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What Are the Different Types of ATV Tubes?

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  • Written By: Lori Kilchermann
  • Edited By: Lauren Fritsky
  • Last Modified Date: 22 November 2016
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The tires on an all-terrain vehicle (ATV) typically require inner-tubes (tubes) to provide the soft floatation type of traction common with an ATV tire. There are subtle differences in ATV tubes that require a precise match when purchasing a replacement tube for any tire. One of the most notable differences in ATV tubes comes in the size of the tube. Different size tires require different size tubes in order to make a matching tire and tube set. Other differences are found in the type of valve stem that is used with the particular ATV tubes. Using the wrong tube in a tire can void a tire's warranty, in most cases.

The front tires on most ATVs are both narrower and smaller in diameter than the rear tires on the same machine. This is true even in 4x4 type ATVs, leading to the requirement for different sized ATV tubes when changing tires. The extremely low air pressures used in ATV tires require an inner-tube to keep the tire pushed outward against the wheel. If not for the inner-tube, the tire would simply peel away from the wheel when a rock or strange angle is encountered. This is also the reason behind another difference in ATV tubes: the valve stem.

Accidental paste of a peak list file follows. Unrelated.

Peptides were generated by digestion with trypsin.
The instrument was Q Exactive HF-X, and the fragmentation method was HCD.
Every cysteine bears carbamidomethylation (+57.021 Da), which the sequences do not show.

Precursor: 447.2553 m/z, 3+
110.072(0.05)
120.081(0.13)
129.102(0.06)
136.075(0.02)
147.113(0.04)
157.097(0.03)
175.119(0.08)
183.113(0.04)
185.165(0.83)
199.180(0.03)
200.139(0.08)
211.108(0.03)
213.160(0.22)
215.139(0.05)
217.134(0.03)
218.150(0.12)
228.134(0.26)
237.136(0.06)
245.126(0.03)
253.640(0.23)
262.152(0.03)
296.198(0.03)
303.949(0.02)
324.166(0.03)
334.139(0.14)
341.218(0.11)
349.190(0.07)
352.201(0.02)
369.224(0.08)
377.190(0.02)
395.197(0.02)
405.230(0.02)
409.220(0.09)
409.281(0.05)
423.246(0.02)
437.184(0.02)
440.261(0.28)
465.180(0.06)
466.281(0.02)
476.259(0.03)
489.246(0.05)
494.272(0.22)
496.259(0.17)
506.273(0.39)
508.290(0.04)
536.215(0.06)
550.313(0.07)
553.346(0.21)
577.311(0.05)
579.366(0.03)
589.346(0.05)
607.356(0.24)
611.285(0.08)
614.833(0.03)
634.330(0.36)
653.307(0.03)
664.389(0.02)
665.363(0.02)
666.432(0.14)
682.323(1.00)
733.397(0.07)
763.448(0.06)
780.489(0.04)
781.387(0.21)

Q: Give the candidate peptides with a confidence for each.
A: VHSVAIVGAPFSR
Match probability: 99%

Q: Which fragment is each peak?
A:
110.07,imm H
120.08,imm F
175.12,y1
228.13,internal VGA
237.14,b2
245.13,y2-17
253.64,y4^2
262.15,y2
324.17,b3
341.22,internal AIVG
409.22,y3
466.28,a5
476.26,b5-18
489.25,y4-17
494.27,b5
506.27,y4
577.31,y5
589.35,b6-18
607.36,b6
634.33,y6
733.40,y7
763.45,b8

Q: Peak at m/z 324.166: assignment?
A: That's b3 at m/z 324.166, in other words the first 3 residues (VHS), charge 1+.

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There are three types of valve stems used on ATV tubes: straight rubber pull through, straight metal bolt-in and 90-degree metal bolt-in styles. Each of these is used for a specific purpose and use, and using the wrong valve stem can result in a flat tire. For the most part, all ATVs are equipped with a straight, pull-through type of rubber valve stem in a stock equipment tire application. The rubber valve stem provides adequate performance the typical ATV rider. For tires used in performance or extreme duty applications, a steel, bolt-in valve stem is typically called for.

The steel, bolt-in valve stem locks the tube to the wheel. This is important when the power of the motor drives the wheel to spin inside of the tire, a common occurrence in racing or extremely low air pressure applications. This could cut a rubber valve stem, resulting in a flat tire. The short and straight valve stem protects the stem from being damaged in wheel-to-wheel contact when racing. The steel stem also resists air loss resulting from the same type of contact. A 90-degree steel stem is typically used on the inside of a wheel for the utmost in protection while providing air access to the ATV tubes.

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